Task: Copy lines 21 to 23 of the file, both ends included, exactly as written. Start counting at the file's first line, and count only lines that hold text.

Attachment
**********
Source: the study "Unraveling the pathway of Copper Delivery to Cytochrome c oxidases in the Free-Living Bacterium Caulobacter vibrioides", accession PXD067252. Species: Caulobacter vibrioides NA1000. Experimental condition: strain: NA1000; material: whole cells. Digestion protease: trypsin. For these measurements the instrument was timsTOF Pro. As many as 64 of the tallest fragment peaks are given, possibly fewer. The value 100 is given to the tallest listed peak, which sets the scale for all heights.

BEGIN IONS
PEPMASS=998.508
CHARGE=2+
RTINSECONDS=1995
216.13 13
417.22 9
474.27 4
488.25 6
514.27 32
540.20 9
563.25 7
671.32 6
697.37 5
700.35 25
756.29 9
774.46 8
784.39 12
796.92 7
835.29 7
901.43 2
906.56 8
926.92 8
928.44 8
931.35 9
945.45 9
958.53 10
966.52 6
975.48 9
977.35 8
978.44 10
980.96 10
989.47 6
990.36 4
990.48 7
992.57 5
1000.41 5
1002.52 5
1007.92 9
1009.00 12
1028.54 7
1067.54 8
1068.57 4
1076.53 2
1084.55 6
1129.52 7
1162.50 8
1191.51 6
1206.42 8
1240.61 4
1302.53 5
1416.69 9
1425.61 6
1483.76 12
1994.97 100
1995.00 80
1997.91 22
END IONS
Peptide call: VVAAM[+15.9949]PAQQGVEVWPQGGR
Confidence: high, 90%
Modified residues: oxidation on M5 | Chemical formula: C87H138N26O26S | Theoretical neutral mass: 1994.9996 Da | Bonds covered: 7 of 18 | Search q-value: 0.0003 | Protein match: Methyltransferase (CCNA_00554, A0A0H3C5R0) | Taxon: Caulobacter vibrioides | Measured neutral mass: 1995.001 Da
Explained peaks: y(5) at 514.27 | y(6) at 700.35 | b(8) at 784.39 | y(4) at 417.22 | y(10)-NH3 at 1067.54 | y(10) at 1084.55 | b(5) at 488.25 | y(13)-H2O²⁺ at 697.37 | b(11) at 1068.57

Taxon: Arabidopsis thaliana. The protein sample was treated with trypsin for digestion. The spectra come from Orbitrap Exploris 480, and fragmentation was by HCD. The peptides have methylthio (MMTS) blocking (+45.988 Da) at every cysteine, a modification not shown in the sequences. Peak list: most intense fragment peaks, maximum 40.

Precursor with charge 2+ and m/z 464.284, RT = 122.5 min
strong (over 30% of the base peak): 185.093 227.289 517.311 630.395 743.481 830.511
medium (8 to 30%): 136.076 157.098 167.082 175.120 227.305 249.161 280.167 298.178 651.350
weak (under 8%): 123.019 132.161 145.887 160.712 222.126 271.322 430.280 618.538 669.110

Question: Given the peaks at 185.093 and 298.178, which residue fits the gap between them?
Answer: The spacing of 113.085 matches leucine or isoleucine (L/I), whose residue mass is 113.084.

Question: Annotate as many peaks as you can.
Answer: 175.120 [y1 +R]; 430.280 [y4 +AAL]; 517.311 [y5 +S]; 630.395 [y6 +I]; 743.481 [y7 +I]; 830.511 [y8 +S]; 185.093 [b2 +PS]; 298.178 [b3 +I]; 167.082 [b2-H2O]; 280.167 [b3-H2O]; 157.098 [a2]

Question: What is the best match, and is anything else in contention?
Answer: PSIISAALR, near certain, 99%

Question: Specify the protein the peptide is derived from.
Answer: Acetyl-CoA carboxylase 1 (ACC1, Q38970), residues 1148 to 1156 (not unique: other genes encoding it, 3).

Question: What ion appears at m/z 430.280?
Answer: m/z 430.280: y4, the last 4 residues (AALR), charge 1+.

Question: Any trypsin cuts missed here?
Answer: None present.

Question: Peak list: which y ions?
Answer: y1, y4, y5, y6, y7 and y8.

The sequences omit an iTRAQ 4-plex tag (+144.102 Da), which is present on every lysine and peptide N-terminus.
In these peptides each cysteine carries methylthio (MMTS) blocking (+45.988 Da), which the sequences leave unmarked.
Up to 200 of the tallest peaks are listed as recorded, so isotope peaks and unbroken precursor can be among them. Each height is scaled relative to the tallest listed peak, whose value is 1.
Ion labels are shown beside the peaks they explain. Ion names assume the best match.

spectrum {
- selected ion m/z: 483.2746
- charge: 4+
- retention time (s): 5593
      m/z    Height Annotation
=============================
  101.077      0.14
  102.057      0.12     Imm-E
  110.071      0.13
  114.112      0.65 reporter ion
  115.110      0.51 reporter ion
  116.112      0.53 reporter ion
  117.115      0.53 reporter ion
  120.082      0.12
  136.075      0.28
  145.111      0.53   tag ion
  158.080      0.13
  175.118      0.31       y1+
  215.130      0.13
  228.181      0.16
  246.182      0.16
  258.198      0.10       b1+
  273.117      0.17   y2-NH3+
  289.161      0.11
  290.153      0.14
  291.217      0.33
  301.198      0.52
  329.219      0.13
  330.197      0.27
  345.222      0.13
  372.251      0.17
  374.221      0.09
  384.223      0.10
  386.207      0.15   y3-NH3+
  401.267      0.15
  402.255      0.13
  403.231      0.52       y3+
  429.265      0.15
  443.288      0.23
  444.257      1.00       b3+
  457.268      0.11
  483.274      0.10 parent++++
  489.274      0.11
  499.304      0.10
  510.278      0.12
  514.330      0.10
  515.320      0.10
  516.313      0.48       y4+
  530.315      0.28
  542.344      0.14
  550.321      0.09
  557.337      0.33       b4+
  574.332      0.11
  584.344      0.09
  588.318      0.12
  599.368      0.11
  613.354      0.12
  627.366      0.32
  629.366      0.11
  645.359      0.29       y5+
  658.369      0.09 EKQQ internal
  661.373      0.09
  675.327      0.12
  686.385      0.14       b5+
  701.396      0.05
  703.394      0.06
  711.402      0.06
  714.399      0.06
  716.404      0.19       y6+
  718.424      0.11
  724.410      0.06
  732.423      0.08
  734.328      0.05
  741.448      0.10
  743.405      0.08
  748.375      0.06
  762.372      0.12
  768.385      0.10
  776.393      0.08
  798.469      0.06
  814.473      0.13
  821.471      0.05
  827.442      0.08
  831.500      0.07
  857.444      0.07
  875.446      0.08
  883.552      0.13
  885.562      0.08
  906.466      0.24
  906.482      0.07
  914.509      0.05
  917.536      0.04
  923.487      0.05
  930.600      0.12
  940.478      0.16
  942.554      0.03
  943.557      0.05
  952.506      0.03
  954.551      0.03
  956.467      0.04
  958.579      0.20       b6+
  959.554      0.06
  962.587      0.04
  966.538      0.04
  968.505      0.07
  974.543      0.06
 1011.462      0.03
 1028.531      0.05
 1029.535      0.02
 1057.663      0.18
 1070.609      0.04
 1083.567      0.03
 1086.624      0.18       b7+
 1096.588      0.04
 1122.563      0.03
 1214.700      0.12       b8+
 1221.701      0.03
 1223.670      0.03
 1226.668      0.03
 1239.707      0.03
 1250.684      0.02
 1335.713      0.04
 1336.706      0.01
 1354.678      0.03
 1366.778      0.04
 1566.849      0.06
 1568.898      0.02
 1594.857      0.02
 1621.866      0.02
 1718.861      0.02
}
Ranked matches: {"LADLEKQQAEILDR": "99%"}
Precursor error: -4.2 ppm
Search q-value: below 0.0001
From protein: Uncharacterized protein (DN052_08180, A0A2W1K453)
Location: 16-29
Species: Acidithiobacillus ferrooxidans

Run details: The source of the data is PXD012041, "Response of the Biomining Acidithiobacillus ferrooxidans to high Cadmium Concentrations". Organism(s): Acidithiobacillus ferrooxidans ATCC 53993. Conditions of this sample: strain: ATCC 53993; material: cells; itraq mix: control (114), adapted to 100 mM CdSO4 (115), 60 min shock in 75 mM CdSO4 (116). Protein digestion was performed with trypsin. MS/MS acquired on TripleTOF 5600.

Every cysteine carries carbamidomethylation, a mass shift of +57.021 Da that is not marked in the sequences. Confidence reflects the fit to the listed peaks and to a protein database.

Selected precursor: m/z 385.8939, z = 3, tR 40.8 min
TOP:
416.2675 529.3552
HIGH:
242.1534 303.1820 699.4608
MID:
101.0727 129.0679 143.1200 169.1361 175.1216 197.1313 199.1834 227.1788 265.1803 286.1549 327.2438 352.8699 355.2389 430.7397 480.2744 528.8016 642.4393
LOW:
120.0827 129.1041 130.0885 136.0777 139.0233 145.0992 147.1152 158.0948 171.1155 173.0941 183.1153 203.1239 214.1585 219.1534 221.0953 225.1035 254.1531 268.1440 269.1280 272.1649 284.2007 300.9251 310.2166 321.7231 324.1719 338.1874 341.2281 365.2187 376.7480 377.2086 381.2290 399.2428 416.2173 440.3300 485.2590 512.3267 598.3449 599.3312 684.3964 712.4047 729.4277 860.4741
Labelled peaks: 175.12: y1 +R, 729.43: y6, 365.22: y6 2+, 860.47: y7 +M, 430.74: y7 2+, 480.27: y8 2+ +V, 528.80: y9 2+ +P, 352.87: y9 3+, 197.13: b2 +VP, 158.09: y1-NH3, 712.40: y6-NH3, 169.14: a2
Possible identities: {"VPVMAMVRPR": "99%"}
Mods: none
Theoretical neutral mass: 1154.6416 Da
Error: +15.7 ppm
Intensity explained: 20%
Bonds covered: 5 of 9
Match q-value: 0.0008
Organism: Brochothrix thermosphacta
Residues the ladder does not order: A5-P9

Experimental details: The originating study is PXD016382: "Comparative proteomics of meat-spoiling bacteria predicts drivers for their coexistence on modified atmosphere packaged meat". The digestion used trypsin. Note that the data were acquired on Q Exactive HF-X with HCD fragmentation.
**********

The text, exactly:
901.43 2
906.56 8
926.92 8